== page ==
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Jeddah - Yasmine El Tohamy - PARIS: As 1960 dawned, sub-Saharan Africa braced for historic change: That year, 17 of its countries were destined to gain independence from European colonial powers.
But six decades on, the continent is mired in many problems. It is struggling to build an economic model that encourages enduring growth, addresses poverty and provides a future for its youth.
Here are some of the key issues:
Africa’s population grew from 227 million in 1960 to more than 1 billion in 2018. More than 60 percent are aged under 25, according to the Brookings Institution, a US think tank.
“The most striking change for me is the increasing reality of disaffected youth ... a younger population that is ready to explode at any moment,” Cameroonian sociologist Francis Nyamnjoh told AFP.
“They are hungry for political freedoms, they are hungry for economic opportunities and they are hungry for social fulfilment.”
Joblessness is a major peril. Unemployed youths are an easy prey for armed groups.
The continent’s population is expected to double by 2050, led by Nigeria, Ethiopia and Democratic Republic of Congo.
The proportion of Africa’s population living below the poverty line — less than $1.90 per day — fell from 54.7 percent in 1990 to 41.4 percent in 2015, according to the World Bank.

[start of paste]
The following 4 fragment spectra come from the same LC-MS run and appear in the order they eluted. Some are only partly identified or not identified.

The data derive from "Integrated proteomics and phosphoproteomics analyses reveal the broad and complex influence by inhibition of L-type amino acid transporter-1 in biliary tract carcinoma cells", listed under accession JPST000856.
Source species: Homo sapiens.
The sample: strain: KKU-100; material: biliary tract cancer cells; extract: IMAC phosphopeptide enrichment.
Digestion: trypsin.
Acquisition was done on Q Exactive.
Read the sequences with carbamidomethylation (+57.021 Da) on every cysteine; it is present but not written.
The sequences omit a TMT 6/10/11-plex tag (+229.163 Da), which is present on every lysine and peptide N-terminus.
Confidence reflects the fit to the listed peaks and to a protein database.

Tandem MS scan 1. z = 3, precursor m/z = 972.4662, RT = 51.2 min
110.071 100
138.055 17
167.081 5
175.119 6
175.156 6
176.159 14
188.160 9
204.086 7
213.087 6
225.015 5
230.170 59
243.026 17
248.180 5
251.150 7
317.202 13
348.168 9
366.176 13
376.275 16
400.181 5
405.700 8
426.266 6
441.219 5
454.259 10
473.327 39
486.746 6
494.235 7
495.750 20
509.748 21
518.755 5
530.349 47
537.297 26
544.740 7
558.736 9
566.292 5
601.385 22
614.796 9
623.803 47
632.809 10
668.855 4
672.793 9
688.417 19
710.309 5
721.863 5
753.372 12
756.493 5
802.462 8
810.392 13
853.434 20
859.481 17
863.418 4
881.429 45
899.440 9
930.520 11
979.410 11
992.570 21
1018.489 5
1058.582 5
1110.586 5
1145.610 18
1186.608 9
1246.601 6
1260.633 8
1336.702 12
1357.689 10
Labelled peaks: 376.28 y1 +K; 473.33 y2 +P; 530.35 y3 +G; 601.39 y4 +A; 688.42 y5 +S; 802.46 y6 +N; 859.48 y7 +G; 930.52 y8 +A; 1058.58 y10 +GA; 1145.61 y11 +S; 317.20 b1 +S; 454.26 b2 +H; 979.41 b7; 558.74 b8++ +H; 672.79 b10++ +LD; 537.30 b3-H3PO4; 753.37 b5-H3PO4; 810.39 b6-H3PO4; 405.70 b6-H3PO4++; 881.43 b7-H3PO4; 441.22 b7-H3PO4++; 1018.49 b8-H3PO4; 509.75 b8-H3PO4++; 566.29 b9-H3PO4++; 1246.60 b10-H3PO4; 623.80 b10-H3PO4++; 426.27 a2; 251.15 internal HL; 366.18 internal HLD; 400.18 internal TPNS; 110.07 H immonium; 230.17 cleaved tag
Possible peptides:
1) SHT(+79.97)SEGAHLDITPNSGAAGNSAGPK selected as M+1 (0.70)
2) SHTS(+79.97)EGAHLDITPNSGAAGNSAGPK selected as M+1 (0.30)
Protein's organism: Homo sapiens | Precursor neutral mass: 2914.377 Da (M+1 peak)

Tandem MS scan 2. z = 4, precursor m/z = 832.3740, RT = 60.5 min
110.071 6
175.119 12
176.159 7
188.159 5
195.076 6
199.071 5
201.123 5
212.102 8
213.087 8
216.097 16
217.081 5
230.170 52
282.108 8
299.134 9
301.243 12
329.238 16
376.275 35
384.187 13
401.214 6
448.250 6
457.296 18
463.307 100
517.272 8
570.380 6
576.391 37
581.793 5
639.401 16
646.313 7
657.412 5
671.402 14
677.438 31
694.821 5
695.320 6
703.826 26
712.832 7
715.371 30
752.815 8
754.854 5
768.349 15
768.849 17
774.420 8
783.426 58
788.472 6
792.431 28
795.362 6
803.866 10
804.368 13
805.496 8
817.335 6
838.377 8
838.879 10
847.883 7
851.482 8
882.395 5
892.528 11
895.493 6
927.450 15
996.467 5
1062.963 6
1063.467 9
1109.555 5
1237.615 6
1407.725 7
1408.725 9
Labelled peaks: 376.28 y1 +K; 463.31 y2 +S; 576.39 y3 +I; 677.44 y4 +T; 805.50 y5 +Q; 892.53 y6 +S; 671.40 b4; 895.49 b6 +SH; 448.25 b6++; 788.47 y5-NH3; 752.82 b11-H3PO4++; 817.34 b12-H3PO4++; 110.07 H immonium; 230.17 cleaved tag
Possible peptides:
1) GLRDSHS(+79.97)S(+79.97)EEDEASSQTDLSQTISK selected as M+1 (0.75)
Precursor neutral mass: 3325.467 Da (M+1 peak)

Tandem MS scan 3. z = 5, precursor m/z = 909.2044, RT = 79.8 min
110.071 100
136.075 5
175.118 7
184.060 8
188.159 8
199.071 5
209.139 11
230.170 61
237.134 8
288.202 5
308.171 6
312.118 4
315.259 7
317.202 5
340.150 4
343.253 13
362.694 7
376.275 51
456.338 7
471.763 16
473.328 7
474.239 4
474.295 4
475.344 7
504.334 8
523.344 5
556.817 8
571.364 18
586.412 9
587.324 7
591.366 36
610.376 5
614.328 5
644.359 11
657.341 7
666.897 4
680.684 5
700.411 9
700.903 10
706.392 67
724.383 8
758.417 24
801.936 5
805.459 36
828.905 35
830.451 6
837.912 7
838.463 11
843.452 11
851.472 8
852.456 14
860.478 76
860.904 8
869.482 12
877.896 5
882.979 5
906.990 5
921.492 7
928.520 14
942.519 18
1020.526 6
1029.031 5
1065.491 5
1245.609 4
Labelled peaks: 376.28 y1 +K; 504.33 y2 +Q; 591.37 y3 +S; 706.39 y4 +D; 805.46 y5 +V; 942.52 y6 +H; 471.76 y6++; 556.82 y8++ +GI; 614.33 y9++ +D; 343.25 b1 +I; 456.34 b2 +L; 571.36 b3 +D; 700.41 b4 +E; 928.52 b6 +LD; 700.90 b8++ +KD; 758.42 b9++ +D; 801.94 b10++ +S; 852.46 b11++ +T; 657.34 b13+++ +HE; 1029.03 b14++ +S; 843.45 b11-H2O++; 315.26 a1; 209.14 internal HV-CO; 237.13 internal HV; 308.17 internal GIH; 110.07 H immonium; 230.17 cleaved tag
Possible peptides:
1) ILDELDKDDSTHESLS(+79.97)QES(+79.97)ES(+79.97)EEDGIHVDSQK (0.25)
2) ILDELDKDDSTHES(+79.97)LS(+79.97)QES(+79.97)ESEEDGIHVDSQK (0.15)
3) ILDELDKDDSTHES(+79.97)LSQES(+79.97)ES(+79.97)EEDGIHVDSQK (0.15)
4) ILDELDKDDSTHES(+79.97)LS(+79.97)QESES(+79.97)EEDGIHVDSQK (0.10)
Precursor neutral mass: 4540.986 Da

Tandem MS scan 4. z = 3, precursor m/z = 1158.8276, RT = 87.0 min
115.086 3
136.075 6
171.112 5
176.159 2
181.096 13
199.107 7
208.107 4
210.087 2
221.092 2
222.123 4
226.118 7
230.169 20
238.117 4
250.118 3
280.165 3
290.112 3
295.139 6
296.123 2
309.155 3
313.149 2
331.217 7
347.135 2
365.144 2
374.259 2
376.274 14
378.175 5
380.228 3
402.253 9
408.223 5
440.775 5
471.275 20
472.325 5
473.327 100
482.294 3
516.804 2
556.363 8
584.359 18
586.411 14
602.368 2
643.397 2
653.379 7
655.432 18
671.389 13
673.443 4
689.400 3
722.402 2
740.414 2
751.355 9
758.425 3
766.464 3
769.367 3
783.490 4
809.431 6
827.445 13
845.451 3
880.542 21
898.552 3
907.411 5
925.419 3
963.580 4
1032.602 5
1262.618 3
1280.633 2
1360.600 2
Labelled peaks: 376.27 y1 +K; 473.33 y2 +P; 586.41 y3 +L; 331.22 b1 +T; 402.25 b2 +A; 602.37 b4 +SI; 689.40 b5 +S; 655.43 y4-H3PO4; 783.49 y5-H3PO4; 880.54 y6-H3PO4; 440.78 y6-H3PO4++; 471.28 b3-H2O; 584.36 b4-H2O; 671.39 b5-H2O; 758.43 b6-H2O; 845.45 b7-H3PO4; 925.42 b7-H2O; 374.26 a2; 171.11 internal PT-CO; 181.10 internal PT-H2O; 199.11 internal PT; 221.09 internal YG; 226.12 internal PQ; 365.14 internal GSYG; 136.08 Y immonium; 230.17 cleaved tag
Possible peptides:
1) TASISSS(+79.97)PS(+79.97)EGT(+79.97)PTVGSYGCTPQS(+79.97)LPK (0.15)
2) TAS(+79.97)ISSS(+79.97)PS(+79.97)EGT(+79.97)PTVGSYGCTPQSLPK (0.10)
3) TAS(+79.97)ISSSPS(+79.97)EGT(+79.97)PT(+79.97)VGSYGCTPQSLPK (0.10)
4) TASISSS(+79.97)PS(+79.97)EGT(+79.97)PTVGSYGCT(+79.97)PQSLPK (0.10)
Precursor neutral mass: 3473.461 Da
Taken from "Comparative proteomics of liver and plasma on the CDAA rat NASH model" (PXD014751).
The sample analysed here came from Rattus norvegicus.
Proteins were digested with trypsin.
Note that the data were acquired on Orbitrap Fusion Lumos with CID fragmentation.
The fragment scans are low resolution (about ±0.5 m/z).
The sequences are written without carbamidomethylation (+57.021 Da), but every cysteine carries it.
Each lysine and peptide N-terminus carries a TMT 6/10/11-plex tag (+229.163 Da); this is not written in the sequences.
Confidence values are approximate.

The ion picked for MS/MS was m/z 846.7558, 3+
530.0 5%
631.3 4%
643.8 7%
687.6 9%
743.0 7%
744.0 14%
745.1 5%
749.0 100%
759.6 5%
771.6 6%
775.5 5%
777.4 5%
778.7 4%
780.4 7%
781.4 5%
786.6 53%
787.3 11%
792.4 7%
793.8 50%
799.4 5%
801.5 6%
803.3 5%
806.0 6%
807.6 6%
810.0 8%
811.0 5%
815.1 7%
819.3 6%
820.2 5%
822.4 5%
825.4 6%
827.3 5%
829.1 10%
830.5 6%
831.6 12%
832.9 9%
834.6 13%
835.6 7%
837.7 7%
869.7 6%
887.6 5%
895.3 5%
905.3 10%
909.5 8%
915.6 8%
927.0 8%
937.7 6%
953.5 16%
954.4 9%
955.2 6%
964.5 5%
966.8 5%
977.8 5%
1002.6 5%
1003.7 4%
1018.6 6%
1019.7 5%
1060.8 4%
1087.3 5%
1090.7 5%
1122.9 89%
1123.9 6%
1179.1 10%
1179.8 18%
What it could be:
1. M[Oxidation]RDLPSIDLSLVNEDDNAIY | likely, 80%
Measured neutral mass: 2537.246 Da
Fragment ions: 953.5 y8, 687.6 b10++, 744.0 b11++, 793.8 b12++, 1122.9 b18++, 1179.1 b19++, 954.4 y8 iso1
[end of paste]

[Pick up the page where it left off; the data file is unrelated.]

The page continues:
But this average masks enormous differences from one country to another, exemplified by Gabon (3.4 percent of the population in 2017) and Madagascar (77.6 percent in 2012).
“The inequalities between countries are as extreme as in Asia and the inequalities within countries as as high as in Latin America, where landless peasants coexist with huge landowners,” said Togolese economist Kako Nubukpo.
Christophe Cottet, an economist at the French Development Agency (AFD), pointed out that inequality in Africa is “very poorly measured.”
“There are notably no figures on inequalities of inherited wealth, a key issue in Africa.”
Recent decades have seen the expansion of megacities like Lagos and Kinshasa, typically ringed by shantytowns where people live in extreme poverty, although many medium-sized cities have also grown.
More than 40 percent of Africans now live in urban areas, compared with 14.6 percent in 1960, according to the World Bank.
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